SOME Oklahoma City bombing survivors aren't happy with how a victim relief fund is being administered. Now that their complaints have led to a pending audit, they aren't happy with the choice of the auditor. If the audit doesn't come to the “right” conclusions, their unease will surely rise to another level.
The Oklahoma City Community Foundation oversees a $10 million bombing relief fund and was recently accused of sitting on the money rather than writing checks. At first blush, the criticism seemed valid. First blushes aren't always accurate.
Foundation officials have made a good case that they've done things by the book. Nevertheless, they welcome the audit. This isn't good enough for the complaining survivors, who cited alleged conflicts of interest at the auditing firm. They also want help from an attorney who was involved in relief efforts following 9/11, the Gulf oil spill and the Virginia Tech shootings.
The bombing fund dispute doesn't call for lawyering up. The fund was never intended to pay survivors and victims compensation solely for being a survivor or a victim. It was created to pay specific bills related to health care and college education.
Every high-profile tragedy brings out the lawyers. An attorney who once defended O.J. Simpson tried to press claims against suppliers of the fertilizer that Timothy McVeigh used to explode the Alfred P. Murrah Federal Building on April 19, 1995. This is the equivalent of suing the refiners of the jet fuel carried by the planes that struck the Pentagon and World Trade Center on Sept. 11, 2001.
A subset of bombing survivors has been unhappy from the outset. After 9/11, they began pressing for compensation patterned after the money going to survivors of the terrorist attack. Their argument was based on “fairness.” But as we noted at the time, doesn't “fairness” dictate that survivors of all murder victims be compensated in like manner? Should victims and survivors be compensated whenever a crime makes international news but not when a murder happens down the street?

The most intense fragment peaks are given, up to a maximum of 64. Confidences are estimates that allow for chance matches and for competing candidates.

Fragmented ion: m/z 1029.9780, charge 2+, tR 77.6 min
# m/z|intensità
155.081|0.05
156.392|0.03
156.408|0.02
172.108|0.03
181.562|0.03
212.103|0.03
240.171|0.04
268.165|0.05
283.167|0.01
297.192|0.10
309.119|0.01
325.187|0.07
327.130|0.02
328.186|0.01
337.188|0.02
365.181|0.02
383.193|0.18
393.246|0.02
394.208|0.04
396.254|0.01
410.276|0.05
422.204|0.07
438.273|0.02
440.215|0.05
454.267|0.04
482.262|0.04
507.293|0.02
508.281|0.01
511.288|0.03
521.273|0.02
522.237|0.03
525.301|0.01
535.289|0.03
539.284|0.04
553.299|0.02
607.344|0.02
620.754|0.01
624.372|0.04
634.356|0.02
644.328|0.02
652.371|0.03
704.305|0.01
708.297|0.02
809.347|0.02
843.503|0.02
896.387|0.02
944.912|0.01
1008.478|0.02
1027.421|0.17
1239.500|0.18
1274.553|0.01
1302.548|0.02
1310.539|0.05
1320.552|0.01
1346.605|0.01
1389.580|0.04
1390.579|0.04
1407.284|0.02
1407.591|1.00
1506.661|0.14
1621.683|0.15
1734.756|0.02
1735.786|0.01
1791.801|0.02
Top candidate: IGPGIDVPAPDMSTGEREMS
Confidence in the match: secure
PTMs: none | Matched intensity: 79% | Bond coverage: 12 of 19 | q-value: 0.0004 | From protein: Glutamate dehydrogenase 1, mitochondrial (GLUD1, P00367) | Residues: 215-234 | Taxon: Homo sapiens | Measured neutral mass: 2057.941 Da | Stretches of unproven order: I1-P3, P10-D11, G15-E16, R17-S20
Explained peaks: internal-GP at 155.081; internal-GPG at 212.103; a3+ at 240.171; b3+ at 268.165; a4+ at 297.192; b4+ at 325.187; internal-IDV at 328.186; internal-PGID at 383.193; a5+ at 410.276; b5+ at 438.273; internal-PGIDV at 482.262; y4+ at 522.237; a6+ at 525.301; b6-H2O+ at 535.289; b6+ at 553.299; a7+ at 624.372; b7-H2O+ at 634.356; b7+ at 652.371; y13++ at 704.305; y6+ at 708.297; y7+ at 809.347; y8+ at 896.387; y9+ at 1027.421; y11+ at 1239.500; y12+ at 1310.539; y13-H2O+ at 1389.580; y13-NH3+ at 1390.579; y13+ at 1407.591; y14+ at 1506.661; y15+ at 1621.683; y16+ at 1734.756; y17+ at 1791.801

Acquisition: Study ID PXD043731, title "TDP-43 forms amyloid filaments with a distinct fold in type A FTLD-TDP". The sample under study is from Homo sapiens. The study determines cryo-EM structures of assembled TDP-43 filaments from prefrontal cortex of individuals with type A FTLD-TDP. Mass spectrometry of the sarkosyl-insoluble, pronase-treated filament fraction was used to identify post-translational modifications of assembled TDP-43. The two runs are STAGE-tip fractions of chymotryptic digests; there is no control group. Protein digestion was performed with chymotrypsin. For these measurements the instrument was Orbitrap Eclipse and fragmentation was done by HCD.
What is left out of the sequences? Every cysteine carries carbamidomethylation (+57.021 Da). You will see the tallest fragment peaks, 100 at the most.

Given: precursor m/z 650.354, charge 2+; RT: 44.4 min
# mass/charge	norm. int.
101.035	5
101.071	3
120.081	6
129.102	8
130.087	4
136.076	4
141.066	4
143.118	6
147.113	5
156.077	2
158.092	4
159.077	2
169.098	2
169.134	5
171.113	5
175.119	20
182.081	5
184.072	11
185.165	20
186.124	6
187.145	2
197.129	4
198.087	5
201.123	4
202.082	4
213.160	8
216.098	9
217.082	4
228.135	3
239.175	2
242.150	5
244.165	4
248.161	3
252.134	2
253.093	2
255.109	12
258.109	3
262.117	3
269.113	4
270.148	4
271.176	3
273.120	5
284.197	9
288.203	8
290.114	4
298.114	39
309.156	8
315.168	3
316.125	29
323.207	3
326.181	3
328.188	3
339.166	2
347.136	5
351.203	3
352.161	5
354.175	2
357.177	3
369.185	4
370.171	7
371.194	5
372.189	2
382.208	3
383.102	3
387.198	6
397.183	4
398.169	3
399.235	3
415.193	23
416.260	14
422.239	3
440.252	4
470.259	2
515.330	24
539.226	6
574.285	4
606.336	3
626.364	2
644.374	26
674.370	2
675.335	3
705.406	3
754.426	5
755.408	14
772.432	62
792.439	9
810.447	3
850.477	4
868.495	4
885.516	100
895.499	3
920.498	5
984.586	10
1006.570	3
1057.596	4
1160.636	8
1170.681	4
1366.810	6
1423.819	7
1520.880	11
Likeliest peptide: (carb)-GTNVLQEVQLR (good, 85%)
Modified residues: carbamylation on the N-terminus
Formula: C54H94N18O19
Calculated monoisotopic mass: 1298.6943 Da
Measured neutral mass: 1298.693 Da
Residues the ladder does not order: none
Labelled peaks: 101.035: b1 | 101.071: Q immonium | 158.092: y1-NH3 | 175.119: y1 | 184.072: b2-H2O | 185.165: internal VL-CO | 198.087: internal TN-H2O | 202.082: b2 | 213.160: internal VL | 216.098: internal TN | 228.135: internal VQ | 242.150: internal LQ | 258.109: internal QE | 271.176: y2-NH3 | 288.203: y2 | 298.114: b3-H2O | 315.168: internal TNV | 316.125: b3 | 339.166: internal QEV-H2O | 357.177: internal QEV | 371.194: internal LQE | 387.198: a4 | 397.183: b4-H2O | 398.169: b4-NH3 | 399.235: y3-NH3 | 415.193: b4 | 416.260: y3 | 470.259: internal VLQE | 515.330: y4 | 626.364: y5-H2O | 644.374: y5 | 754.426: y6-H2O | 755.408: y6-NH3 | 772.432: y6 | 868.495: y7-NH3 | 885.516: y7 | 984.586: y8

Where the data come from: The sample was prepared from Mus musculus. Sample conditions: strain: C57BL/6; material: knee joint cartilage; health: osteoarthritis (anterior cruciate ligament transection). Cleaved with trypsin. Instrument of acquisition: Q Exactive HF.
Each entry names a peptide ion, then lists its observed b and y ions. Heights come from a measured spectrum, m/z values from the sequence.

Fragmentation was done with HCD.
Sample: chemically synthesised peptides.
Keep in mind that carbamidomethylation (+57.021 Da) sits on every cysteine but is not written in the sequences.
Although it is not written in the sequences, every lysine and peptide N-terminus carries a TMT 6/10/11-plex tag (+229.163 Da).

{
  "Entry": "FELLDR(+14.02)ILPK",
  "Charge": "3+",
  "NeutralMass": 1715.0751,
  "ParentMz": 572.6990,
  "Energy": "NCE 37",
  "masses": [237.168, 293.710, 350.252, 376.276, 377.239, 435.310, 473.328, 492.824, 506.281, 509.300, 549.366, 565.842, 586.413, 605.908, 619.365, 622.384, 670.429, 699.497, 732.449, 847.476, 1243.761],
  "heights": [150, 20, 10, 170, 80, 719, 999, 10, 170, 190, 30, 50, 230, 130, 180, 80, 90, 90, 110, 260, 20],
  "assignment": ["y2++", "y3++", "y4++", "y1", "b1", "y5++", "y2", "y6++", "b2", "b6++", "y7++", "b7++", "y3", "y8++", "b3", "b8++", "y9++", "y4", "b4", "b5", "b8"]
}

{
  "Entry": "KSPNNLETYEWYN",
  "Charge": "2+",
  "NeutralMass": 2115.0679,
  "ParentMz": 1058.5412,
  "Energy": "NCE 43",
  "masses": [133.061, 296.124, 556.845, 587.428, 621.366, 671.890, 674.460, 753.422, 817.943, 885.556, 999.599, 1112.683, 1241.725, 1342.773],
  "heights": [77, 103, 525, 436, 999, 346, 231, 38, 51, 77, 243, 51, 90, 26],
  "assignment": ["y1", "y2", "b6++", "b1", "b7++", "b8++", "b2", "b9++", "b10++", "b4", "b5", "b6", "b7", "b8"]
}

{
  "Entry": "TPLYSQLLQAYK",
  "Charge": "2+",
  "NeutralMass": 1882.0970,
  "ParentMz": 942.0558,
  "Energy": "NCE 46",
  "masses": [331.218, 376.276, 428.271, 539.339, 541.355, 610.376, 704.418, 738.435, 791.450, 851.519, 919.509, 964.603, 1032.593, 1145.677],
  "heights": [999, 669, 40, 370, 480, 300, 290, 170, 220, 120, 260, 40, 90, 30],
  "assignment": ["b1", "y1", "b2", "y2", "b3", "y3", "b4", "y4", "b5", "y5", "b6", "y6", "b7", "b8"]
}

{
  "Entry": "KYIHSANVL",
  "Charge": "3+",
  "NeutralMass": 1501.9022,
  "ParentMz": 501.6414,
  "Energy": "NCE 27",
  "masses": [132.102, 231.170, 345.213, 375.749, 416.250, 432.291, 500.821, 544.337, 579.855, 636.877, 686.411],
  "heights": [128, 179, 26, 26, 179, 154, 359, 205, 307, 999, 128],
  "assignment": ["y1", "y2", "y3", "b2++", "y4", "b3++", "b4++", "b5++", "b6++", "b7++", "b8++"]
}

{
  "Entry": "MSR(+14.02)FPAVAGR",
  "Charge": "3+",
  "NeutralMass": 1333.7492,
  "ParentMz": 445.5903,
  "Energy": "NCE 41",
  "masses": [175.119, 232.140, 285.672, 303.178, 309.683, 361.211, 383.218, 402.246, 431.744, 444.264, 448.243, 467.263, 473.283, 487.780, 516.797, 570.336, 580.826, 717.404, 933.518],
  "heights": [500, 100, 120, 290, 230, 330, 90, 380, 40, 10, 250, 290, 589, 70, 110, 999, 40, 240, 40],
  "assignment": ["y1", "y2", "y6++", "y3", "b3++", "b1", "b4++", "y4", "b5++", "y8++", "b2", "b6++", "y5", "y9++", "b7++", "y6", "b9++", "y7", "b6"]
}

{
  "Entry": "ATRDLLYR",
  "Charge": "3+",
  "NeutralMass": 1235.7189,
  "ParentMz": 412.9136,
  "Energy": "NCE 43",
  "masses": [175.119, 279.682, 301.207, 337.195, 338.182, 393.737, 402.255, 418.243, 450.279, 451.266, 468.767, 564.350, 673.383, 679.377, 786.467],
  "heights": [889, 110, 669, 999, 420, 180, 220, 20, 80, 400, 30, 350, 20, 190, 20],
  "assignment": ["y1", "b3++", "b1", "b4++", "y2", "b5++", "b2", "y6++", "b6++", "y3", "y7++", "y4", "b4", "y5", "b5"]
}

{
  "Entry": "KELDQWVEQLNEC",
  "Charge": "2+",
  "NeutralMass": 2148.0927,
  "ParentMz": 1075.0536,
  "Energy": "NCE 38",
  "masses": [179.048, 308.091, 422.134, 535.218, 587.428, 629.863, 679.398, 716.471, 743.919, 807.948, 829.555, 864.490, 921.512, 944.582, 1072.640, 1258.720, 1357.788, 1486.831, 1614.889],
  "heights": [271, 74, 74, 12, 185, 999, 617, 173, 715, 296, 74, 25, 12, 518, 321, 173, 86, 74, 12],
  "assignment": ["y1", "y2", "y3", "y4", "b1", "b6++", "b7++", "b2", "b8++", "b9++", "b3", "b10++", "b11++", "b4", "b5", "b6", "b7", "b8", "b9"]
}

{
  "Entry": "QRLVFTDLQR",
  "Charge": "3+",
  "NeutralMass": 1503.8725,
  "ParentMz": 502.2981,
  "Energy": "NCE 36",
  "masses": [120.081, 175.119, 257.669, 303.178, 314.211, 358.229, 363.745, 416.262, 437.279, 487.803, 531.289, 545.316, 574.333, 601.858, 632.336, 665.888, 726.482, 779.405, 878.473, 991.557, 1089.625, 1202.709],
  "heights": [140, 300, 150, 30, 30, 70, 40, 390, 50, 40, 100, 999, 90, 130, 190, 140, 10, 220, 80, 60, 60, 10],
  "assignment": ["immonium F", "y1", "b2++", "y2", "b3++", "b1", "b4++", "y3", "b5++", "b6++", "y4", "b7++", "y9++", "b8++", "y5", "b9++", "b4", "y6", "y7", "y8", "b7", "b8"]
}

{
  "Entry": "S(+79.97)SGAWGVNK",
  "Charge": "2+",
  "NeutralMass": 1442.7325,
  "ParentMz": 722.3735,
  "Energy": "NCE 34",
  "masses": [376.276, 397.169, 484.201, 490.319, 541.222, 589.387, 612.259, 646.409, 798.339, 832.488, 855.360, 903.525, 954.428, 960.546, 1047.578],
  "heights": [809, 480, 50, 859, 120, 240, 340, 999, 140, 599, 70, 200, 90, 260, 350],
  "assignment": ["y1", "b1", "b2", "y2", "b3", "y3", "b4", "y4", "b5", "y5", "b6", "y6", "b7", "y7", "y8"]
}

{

This is a dangerous, unaffordable concept. The federal government paid 9/11 survivors in exchange for waiving lawsuits. Period.
After the bombing, people from around the world donated money to help survivors and victims. Some of that money remains in the disputed fund. If the foundation were to liquidate the fund tomorrow, divvying up proceeds equally among survivors, the complaints wouldn't end. They would shift to arguments about the amount of the checks.
How Oklahoma City responded to the bombing set a benchmark that came to be known as “The Oklahoma Standard.” Complaints about relief efforts fly in the face of that standard. Also, the wrangling could dissuade people from donating in the future when tragedies occur.
The attention paid to the bombing sparked envy in one Oklahoma legislator, who pressed claims to help survivors of the 1921 racial violence in Tulsa. Despite a rebuff from the Legislature, interest remains for taxpayer-funded reparations. Proponents cited compensation paid by the state of Florida to survivors of racial violence there in 1923. It should come as no surprise that the Florida claimants fought among themselves and complained about the amount one survivor got in relation to what another got.
We long ago realized that some bombing survivors would become professional victims. The rest of us need to let the professional auditors do their job before drawing conclusions about the fund's oversight.